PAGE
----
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'A Month in the Country'

By Rita Kempley
Washington Post Staff Writer
March 18, 1988

 


Director:
Pat O'Connor
Cast:
Colin Firth;
Kenneth Branagh;
Natasha Richardson
PG
Parental guidance suggested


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Nothing is so tranquil as "A Month in the Country," in which sorrows are laid to rest like souls in a churchyard. Though it is spiritually uplifting, there's the feel of an elegy to this English soldier's story, a conscientious tone poem set in pastoral Yorkshire after the War to End All Wars.

In the summer of 1919, war-weary veteran Tom Birkin (Colin Firth) comes to the sleepy village of Oxgodby to uncover a medieval church mural that is believed to be hidden under thick coats of plaster. In the process of restoring the painting, "Christ and the Judgment," the shellshocked Birkin himself is restored. As the painter surely intended, the mural remains miraculous even after a thousand years, its images joining with the narrative to tell Birkin's story.

The search for truth is both high and low; the digging both internal and external; the revelations as plentiful as the enigmas. Birkin becomes intrigued not only with the mural but with the painter, finding clues to his identity in the paint. Coincidentally, another veteran, John Moon (Kenneth Branagh), is digging into the past in a field nearby. Though hired to find the remains of a church forebear, the archeologist is actually engaged in his own pursuits, both metaphoric and personal.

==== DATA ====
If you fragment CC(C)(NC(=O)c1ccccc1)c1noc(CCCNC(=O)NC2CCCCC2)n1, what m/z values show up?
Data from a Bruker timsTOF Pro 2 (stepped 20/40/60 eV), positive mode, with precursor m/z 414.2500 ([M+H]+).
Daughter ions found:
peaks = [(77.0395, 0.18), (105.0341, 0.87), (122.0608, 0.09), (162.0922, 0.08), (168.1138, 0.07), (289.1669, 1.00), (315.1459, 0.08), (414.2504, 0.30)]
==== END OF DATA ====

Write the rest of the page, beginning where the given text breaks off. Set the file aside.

A very British relationship develops between the two, with lots of tea and simile. Theirs is a quiet fellowship of shared smokes and questions never asked in this dense and inconclusive story. Adapted from a novel by J.L. Carr, it includes a host of characters as allusive as the apple the vicar's wife (Natasha Richardson) gives Birkin. The two are obviously attracted, but the relationship remains pure, despite the temptations.

It's all rather Arthurian, with its chivalric hero on his spiritual quest, the atmosphere suffused, seeming to dance with once and future truths.

   
© Copyright 1999 The Washington Post Company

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